Edinburgh International Festival music review: Rudolf Buchbinder, reviewed by The Scotsman’s Susan Nickalls.
Rudolf Buchbinder continued his survey of Beethoven’s piano sonatas with a selection of contrasting works written while the composer was in his late twenties and thirties.
The Austrian pianist was more than up for the technical challenges the 26-year-old Beethoven weaves into his Sonata in C major Op 2 No 3, handling with aplomb the first movement with its tricky theme in thirds and the virtuosic finale. Beethoven’s trademark is surprise, especially when it comes to key changes and dynamics and Buchbinder could have varied his approach with more subtle shading and colouring of his phrases, particularly in the finale of Sonata in C minor Op 10 No.1.
It may be just ten minutes or so, but the Sonata in G major Op 79 is action-packed, particularly the opening presto and playful finale. Buchbinder’s lyrical interpretation of the Italian-influenced barcarolle beautifully evoked images of gondolas on canals.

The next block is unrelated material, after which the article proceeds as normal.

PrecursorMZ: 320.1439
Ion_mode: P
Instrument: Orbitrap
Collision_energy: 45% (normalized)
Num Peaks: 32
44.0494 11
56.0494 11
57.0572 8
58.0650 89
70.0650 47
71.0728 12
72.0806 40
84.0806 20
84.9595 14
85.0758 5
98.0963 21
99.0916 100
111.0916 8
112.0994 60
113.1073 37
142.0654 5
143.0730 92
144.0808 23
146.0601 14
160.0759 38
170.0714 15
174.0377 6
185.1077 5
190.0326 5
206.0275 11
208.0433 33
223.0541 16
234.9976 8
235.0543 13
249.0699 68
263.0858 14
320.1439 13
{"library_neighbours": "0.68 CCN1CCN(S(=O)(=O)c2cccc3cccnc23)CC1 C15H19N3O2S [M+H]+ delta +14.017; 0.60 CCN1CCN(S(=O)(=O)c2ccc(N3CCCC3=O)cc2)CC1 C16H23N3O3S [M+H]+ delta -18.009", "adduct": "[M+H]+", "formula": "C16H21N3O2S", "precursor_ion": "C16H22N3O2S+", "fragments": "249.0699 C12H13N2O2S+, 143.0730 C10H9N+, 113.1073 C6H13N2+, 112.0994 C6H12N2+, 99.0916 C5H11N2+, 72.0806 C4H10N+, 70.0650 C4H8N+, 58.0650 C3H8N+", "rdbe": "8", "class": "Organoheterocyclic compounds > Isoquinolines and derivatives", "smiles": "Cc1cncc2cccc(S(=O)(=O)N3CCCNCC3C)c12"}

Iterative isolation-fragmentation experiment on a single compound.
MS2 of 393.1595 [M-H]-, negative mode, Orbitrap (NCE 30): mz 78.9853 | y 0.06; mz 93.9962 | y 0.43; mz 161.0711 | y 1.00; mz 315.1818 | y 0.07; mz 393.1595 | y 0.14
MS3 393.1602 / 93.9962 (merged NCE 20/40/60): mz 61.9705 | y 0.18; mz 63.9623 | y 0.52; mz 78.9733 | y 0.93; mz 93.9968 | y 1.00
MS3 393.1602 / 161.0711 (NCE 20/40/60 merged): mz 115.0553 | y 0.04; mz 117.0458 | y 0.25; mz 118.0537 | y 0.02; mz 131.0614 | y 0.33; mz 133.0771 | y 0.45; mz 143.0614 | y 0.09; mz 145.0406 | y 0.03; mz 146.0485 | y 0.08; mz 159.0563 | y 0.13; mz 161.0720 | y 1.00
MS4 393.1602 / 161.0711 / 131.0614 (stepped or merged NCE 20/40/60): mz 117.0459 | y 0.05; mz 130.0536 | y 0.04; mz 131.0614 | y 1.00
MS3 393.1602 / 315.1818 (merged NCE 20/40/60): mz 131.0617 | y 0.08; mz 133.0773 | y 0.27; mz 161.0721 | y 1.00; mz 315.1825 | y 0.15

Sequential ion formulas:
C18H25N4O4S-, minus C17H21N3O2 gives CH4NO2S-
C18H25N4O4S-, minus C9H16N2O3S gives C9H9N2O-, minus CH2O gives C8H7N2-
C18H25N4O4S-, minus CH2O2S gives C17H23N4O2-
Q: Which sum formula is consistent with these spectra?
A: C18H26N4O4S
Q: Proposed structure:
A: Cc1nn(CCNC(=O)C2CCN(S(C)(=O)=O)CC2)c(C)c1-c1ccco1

Everyone knows the Moonlight Sonata in C sharp minor Op 27 No 2, which makes it difficult for pianists to make it their own. Although Buchbinder’s take was almost textbook there was just a bit too much rubato at the end and the slow movement felt laboured. The presto, however, was dazzling.
Published in The Scotsman on 11 August 2015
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